Can you drive under 17? We answer your young driver questions
Can you drive under 17?
The answer to the question of if you can drive under 17 is…yes and no! It all depends on what you’re driving and where. Let us tell you more about young drivers in the UK, with a clear rundown of the rules and regulations.
In essence, you need to be 17 years old to drive on public roads. You will need to be in possession of either a full driving licence or a provisional driving licence. In both cases you need to be insured and the car you’re driving needs to have a current MoT and road tax.
However, you can drive on private land at any age. More about that later, but first
What are the rules of driving on a provisional licence?
If you’re driving with a provisional licence, you need to:
- Be supervised by a registered instructor, or someone who meets the DVLA rules, at all times
- Not drive on motorways
- Have legal ‘L’ plates displayed on the car
And it’s worth noting that anyone supervising must not use a mobile phone at any point. You can take passengers in the car, up to the number legally allowed in your particular car.
What does ‘someone who meets the rules’ mean for someone supervising a learner driver?
Those supervising a person driving on a provisional licence must be:
- At least 21 years old
- Have held their driving licence for at least three years
Full details can be found on the DVLA website.
But on the DVLA website it says I can apply for my provisional licence at the age of 15 years and 9 months?
Yes, that’s correct. But, it does not mean you can drive a car on the public roads as soon as you receive it. It does mean you can learn to ride a moped as soon as you turn 16, hence why you can apply for a provisional licence at such an early age.
You will still need to wait until the day you are 17 before you can go out on the public roads under supervision in a car.
OK, so that’s driving on the public roads, what about driving on private land?
- Own the land
- Or have permission from the land owner
You can indeed drive (or ride) any motor vehicle on it, regardless of age. You don’t need to be insured, have an MoT or any other legal documents. There’s no need for an instructor either.
That sounds great!
Yes, but remember:
- The vehicle won’t be insured in case of an accident
- To seriously consider the fact that you are letting a youngster drive your vehicle with little or no experience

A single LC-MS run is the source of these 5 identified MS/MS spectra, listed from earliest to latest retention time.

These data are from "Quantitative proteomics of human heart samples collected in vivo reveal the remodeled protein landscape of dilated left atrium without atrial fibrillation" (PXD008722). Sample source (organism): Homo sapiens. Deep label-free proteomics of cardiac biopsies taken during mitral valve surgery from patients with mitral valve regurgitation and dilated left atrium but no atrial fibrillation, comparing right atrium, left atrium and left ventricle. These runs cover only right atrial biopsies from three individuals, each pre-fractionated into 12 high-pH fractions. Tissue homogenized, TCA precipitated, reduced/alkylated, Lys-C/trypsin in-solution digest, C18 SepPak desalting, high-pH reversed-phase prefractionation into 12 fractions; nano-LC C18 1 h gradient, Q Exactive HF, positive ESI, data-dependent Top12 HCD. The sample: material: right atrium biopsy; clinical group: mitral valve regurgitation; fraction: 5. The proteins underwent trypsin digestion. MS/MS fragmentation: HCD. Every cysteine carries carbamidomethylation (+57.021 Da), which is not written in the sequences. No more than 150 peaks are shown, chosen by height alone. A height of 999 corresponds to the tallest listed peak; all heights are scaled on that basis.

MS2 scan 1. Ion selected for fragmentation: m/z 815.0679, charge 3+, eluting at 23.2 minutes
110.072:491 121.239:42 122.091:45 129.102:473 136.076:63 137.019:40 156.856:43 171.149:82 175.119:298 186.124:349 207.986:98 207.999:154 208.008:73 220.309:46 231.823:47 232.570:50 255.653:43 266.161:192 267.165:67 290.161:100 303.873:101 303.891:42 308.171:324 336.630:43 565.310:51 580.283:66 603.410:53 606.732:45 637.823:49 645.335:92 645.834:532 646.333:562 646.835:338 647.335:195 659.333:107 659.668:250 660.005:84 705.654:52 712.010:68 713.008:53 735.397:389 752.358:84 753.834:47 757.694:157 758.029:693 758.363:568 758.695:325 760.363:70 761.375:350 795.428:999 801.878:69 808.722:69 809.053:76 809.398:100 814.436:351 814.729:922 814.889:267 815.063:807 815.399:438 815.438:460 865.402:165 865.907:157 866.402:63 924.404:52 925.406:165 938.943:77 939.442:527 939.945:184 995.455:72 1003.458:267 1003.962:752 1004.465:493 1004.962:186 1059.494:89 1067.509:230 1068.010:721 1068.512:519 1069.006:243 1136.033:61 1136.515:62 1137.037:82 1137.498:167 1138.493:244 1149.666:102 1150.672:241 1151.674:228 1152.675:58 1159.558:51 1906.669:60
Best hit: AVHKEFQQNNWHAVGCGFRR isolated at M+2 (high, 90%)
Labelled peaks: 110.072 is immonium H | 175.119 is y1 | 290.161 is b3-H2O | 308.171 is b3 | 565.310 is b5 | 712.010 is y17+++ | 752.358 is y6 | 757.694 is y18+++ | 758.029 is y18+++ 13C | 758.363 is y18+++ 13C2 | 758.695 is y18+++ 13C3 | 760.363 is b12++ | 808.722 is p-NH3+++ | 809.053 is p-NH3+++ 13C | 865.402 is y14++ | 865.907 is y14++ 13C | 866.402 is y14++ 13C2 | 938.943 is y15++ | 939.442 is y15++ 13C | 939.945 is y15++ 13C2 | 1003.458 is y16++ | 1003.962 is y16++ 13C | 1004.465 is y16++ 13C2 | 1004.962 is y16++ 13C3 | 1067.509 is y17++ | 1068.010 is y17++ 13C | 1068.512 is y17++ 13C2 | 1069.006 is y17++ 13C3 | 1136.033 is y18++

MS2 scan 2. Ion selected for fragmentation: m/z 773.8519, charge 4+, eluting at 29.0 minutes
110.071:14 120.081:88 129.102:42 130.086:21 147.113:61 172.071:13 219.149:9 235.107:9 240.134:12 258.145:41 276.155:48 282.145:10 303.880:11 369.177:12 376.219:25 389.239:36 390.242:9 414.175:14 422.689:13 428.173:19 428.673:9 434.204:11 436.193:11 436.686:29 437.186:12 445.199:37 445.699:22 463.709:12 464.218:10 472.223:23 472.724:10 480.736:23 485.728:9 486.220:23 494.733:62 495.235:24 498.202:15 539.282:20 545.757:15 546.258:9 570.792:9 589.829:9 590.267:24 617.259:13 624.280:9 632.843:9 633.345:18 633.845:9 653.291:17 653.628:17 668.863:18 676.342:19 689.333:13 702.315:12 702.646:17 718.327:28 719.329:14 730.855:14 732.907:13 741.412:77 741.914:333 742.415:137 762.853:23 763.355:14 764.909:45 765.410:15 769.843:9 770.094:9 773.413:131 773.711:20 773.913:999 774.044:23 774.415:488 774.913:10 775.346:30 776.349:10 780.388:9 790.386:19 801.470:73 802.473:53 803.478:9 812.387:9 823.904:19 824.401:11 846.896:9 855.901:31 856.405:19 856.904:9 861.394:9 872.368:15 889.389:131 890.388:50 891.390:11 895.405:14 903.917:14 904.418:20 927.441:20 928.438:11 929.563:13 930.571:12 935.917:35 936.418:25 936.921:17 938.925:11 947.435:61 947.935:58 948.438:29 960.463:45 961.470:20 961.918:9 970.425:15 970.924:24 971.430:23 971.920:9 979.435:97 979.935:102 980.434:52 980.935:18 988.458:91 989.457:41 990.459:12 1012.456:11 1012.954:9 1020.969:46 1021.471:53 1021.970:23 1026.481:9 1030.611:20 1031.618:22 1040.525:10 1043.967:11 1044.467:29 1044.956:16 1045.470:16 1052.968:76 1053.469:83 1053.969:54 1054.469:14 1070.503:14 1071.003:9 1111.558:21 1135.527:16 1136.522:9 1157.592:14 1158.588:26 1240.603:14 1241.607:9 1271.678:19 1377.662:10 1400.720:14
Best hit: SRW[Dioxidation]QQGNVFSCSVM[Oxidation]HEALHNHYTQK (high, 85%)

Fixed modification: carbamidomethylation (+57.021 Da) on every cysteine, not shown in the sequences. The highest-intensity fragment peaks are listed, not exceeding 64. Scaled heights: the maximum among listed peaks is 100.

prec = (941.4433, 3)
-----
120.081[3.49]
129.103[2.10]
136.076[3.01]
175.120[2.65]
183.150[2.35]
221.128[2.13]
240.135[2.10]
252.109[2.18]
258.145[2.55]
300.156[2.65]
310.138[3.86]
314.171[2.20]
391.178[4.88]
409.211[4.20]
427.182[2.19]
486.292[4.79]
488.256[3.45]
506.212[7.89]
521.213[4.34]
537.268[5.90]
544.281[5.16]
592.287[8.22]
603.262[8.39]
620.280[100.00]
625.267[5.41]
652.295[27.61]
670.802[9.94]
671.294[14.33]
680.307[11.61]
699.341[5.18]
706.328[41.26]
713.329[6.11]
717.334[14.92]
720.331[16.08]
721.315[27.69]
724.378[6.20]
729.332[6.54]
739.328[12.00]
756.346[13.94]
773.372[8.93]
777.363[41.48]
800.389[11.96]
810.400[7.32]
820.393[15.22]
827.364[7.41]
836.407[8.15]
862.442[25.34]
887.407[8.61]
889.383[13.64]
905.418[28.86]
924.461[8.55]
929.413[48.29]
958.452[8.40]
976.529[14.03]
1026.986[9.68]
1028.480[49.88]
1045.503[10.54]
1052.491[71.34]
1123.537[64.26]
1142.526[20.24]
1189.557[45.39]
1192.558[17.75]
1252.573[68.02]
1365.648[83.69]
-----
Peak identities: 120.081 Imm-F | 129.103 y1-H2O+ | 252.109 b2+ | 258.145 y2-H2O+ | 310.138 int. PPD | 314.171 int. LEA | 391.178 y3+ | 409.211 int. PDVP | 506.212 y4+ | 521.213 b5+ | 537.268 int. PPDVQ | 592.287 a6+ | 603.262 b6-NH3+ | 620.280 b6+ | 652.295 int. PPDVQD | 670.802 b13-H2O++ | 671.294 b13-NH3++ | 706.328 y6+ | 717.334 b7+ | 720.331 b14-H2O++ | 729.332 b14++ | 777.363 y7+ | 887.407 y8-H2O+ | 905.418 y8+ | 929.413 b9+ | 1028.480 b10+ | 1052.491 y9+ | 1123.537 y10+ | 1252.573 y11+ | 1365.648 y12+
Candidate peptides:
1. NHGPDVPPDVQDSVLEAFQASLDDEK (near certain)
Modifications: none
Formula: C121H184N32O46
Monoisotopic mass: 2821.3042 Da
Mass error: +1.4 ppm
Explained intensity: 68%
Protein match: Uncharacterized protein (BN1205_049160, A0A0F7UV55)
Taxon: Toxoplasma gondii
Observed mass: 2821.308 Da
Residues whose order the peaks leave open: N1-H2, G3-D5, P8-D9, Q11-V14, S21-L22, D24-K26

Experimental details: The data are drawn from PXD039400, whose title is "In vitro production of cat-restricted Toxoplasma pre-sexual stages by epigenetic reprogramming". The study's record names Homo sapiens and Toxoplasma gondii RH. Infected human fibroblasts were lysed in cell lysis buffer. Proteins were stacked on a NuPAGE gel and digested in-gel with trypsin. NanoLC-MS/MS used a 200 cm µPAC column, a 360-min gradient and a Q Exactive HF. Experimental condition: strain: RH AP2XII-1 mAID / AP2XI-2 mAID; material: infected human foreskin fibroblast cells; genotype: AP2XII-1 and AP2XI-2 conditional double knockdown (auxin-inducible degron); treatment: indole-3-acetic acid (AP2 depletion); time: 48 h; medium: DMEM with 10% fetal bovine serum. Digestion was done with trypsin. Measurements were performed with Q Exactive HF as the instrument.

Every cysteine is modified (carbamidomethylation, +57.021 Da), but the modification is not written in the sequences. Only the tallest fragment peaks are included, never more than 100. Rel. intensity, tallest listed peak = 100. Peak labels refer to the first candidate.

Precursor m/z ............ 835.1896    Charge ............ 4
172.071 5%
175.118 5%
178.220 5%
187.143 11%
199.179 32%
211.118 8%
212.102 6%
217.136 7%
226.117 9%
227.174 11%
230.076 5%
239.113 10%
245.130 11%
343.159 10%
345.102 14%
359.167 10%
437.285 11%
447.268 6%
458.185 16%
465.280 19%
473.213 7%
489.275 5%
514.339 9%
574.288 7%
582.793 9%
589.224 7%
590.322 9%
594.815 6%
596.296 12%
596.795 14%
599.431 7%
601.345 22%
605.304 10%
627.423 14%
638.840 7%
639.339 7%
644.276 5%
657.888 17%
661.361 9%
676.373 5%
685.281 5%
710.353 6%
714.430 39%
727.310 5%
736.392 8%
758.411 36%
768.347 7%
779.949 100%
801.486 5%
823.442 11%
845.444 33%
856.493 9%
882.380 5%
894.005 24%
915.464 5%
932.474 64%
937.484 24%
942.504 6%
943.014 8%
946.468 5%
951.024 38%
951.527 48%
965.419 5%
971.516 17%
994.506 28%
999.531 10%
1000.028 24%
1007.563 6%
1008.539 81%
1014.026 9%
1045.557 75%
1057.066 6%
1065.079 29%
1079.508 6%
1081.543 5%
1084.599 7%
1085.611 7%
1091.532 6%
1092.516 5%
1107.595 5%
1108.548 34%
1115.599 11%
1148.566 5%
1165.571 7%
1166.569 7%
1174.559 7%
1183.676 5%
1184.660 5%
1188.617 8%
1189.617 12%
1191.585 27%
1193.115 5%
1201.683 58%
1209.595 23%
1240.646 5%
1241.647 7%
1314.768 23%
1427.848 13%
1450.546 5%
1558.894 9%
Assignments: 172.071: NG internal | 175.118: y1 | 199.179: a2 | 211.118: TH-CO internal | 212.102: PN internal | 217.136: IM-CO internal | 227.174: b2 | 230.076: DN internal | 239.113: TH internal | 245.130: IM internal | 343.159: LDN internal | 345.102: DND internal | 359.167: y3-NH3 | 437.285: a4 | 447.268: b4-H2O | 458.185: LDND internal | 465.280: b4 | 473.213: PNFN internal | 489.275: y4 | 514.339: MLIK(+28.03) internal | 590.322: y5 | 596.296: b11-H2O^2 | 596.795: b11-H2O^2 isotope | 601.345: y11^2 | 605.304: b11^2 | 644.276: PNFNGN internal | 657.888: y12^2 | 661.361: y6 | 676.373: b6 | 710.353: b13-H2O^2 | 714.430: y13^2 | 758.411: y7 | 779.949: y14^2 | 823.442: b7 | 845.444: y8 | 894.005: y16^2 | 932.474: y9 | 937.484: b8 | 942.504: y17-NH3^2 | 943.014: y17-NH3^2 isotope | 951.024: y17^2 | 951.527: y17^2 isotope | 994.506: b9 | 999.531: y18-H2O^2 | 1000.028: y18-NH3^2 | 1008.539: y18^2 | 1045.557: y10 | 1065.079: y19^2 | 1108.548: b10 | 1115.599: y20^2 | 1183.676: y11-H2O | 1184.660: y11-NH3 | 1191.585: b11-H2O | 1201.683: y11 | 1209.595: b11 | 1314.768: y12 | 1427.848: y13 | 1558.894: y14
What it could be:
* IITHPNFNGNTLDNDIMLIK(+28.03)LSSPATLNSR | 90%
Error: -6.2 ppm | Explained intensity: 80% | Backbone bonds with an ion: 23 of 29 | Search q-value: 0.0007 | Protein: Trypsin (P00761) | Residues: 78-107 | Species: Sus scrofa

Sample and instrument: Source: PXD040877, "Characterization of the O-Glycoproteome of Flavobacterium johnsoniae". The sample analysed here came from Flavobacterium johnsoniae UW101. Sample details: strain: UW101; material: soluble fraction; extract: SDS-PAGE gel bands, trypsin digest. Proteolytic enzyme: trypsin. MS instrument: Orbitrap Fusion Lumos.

- If you have to use public roads (or even, say, push a motorbike along a grass verge) to get there, you need to adhere to the usual rules and regulations of driving on public roads, that’s to say insurance, MoT etc
So it’s off down to the supermarket car park when it’s closed for a quick lesson?
No. Whilst technically it’s private land, the Road Traffic Act extends to places like this, as they are ‘accessible to the public’. So to drive around a supermarket, pub or any other car park-type place, all the rules for driving on public roads apply.
Is there way you can get to driving tuition under the age of 17?
Yes! There are lots of driving schools that offer what they call ‘First Drive’ experiences, which:
- Take place at driving centres away from the public roads
- Use dual-controlled cars for extra safety
- Are hosted by Government-approved expert driving instructors
- Some of them even boast full road-style layouts with junctions and roundabouts
- Means you’re not taking any risks in your family car!
What are the requirements for these ‘First Drive’ experiences?
In the case of the first driving lessons it’s more about height than age. Youngsters will need to be:
- Tall enough to be able to reach the pedals
- A minimum height of 4ft 6” (or 1.42cm for metric fans
- As a guide, most schools say young driver lessons are suitable for ages 10 to 17 years old
Are they just like a proper driving lesson?
Yes. That’s exactly the idea. The aim is to give youngsters the chance to experience what it’ll be like once they turn 17 and learn to drive on the public roads.
It’s a great confidence builder and will set them on the right road to being an aware and competent driver. You can read more about what learner drivers need to learn on the DVLA Car and Light Van Driving Syllabus.
Check our dedicated section online for more information and online booking for First Drive lessons for 10-17 year olds.